earthlight

What is the Point of Spirituality? | Introduction

In Article Of The Month, What is the Point of Spirituality? by wjjhk

earthlightIntroduction

On Youtube, there is a short video of Professor Brian Cox talking about the Second Law of Thermodynamics, which states that all things degenerate, and that entropy, which is the measure of degeneration always increases and is irreversible. Through the example of a sandcastle, he demonstrates how structure lowers entropy, thereby reducing, to some degree, the scope of chaos and disorder, and the speed with which it is able to establish itself.

http://www.youtube.com/watch?v=uQSoaiubuA0

If you need reminding of the purpose of spirituality, please cross paradigms and watch this video. There is a tendency amongst spiritually-minded people to confuse purpose with the beliefs of the spiritual system to which they have been drawn. Those beliefs may serve the purpose, but they are not the purpose.

The point of spirituality is that it offers to the personality a more conscious future. The personality is an enclosed unit and subject to the ravages of time from which it cannot escape, because time is the product of our brains, being (to borrow Master DK’s words) its ‘sequential registration of states of awareness and progressive contacts with phenomena.’

As Gurdjieff observed: we cannot jump over our own knees; but spirituality offers the personality two lines of defence against degeneration. First, it reduces enclosure by offering awareness the means of moving out onto a higher (inner) level where time is not. We call this the plane of soul. And second, the causal body that links personality and soul, and which permits continuity across lifetimes, is built on the mental plane by the personality and serviced by awareness and conscious effort, to which spirituality gives a focus.

Spirituality also enables us to build the kind of awareness on the mental plane that helps us resist the pressures arising in everyday life, which bring about deterioration and disorder.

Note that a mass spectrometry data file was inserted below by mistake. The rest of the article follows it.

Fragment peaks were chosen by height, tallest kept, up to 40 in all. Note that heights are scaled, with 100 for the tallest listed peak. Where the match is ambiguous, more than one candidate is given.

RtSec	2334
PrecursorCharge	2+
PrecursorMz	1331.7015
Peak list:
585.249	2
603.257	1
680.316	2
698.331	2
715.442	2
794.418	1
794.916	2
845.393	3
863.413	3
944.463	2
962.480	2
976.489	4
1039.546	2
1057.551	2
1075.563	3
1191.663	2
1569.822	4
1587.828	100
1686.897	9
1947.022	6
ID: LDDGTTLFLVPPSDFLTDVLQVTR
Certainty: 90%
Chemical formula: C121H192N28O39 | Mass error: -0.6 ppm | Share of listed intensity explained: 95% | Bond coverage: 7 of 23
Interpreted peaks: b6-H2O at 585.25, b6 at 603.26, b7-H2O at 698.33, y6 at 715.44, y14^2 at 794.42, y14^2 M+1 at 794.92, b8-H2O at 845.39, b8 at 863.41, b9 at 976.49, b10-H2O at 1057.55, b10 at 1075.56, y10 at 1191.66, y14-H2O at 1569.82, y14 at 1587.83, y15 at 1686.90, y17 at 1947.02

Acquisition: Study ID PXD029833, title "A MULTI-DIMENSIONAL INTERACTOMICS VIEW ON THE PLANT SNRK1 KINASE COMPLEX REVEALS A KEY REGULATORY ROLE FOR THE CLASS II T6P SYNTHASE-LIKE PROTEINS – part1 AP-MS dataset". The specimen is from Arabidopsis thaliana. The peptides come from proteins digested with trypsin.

To the Toltecs, old age is one of the four symbolic enemies on the path to learning. Tellingly, we say little about old age in the West because we are fearful of appearing judgemental, discriminatory and lacking in compassion, a fear which now stands between us and facing the truth in many areas of life. Fear is another one of the Toltec’s four symbolic enemies.

The fact is that within our societies, taken as units, entropy is rising because the proportion of helpless people is increasing, along with longevity and dementia. This and the amount of illness are amongst the reasons why vibration is falling (which is how, within our own paradigm, we measure degeneration). Another reason is that we are now less spiritually focused than we were, even ten years ago, and are building fewer mental structures to assist us in withstanding the demands that arise in everyday life: from bureaucracy, from the banks, from electronic communication, from busyness, consumerism and political correctness. So their grip on our lives tightens, and hope and vision, which create space in our enclosures, fail. Illness then becomes the only defence that the weary personality has against these onslaughts. The children conceived of weary parents will themselves be lacking in energy.

This is a picture of Western life post 2012 where vibration is falling rapidly. Look around you. Our societies are staggering under the weight of debt, and physical and mental illness. Listen in on any informal conversation in a public place and the chances are it will be about illness or medical appointments.

We were warned it would be this way after 2012. We were warned that spiritually-aware people needed to move out and make a fresh start, or get dragged down into the sludge.

Relocating away from our degenerating societies is the solution, and there are no real alternatives to it, but there are approaches, which may help us deal more effectively with the forces of degeneration, and so preserve opportunity. These will be the concern of this website in the coming months.

Suzanne Rough
April 2013